U of L to raise tuition by 2 percent for 2020-2021 Monday, Jul 6 2020 

By Madelin Shelton–

In response to the financial strain on the University of Louisville by the COVID-19 pandemic, the university has announced it will raise tuition rates for students by 2 percent.

The financial fallout of the coronavirus was predicted to create a $39,000,000 shortfall for U of L’s 2020 fiscal year . As a result of swift action, including employee furloughs, salary decreases and other cost-saving techniques, the university was able to achieve a balanced budget for the fiscal year.

However, COVID-19 is expected to cause a potential $82,000,000 negative budget impact in the next fiscal year. Among other strategies for making up the financial shortfall, U of L has decided to implement a 2% increase on tuition prices.

This comes as universities across the state have chosen to issue tuition freezes to further protect students from the drastic financial impact of the COVID-19 pandemic.

Kentucky universities who have chosen to freeze tuition include: Northern Kentucky University, Kentucky State University, Morehead State University, Murray State University and Western Kentucky University.

John Karman, U of L’s director of media relations, said that tuition will rise $117 from the 2019-2020 rate of $5,866 per semester to $5,983 per semester.

“The university has been forced to use a number of levers to address the significant financial crisis caused by COVID-19. For fiscal year 2020, those levers included salary cuts, furloughs and reductions to employees’ retirement funds,” Karman said.

“For fiscal 2021, levers include the modest tuition increase and continued reductions to employee retirement contributions, among other cuts,” he continued.

When asked if the university’s administration was concerned with how this rise in tuition would impact students already struggling with the financial strain of higher education, Karman said that they were. He said the university plans to continue expanding its financial aid pool while dropping the cost of online courses to match the cost of in-person instruction.

Graphic by Joseph Garcia // The Louisville Cardinal 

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Surprise: Tuition’s Up Again Friday, Aug 23 2019 

By Shelby Gardner —

The University of Louisville’s tuition has increased yet again this year. On June 13, the board of trustees officially approved the long anticipated 2.5 percent increase, the maximum amount allowed to be raised in a year under state law.

This means that for full time undergraduate students, it will add an extra $268 for in-state tuition, and $676 for out-of-state students.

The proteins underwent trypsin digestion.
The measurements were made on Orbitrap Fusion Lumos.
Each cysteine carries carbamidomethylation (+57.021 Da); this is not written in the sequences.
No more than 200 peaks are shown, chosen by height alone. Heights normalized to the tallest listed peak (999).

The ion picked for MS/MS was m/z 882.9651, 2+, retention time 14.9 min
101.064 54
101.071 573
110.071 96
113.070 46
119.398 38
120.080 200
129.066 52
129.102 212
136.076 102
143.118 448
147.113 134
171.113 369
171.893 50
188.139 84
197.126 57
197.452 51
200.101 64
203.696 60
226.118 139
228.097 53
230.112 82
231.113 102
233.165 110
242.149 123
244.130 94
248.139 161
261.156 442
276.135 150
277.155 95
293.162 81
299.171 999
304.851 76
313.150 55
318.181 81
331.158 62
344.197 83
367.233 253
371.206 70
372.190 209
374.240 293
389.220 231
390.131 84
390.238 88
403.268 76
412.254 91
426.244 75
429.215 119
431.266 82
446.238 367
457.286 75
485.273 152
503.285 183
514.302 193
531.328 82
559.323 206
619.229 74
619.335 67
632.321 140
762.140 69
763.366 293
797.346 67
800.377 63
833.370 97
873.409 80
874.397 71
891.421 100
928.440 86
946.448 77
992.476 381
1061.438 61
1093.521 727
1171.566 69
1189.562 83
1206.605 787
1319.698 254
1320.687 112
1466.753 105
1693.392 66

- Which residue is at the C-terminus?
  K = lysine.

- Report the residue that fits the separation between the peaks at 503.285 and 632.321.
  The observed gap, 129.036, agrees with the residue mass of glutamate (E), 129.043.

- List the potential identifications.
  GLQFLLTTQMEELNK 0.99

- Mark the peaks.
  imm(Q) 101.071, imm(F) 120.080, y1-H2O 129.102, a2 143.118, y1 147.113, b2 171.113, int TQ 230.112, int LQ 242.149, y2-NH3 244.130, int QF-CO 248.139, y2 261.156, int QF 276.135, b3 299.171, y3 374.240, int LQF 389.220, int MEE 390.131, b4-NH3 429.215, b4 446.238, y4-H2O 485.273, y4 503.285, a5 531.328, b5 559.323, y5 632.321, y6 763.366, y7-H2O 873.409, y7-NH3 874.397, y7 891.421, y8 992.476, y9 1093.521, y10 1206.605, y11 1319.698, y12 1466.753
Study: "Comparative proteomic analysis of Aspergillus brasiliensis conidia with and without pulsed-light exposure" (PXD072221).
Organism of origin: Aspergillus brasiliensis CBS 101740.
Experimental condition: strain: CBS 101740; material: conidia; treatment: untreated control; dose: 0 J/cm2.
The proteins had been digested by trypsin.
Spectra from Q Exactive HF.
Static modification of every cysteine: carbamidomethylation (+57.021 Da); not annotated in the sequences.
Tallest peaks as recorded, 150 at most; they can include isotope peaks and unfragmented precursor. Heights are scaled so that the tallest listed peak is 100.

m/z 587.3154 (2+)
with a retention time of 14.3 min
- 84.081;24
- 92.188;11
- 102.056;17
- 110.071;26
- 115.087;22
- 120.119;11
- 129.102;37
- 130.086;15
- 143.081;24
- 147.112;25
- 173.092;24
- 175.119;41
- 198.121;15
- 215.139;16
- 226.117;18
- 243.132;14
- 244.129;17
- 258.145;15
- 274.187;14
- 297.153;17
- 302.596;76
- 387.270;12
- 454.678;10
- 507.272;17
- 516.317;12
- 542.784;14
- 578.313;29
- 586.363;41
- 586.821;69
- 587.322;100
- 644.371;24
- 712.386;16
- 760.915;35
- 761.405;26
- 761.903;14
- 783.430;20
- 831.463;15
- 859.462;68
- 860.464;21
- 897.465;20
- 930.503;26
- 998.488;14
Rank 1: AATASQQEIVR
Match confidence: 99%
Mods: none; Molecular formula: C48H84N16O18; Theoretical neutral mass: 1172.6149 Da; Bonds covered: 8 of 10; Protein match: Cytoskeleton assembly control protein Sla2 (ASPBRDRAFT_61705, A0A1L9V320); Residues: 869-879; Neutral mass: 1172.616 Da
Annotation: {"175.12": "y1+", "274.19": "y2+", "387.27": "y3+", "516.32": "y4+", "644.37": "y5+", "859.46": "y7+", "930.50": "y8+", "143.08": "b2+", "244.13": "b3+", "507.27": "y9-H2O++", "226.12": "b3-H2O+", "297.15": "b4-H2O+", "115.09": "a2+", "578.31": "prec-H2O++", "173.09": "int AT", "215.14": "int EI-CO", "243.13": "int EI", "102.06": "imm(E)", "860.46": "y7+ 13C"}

Sidney Garner, a junior double majoring in women and gender studies and pan-african studies, said “Tuition rises, but the quality of education stays the same.”

In addition, online courses, which usually stay the same while in-person tuition increases, will jump 8.7 percent in cost. That adds about $42 per credit hour. U of L’s online programs have become more popular over the past six or seven years, officials told trustees at a committee meeting in May.

For students that have to pay their own way, these increases might be the equivalent of being able to afford a month’s rent, a grocery trip or even books.

According to Insider Louisville, this raise is to cover a 2 percent raise for faculty, and not for state funding cuts.

The administration got the University in a situation that pitted faculty against students and they chose faculty.

President Neeli Bendapudi said this increase is intended to strengthen morale in our faculty and keep our university competitive.

This funding, with proper budgeting, could have been taken out from the money we get from the state or our alumni. Perhaps alumni are pulling out of funding U of L because of the countless sports scandals.

The carelessness of our teams and those in charge of them have repercussions all the way down to strictly academic students. When alumni decide that their money isn’t well spent by investing back into the university, everyone loses.

The tuition increase is not exclusively a U of L problem, it’s a nationwide problem and has long term consequences. Colleges everywhere simply have tuition rates that are unreasonable and this affects the future of our city, our state and our country.

It is unfair to gate keep information from the general public just because they can’t afford it. Online courses and community colleges are one solution to this problem, but it is certainly not a one-size-fits-all solution.

When the nation as a whole is less educated, there is more discourse and violence. We cannot expect a brighter future if we only allow the best education to go to the wealthiest part of the population.

File Photo / Louisville Cardinal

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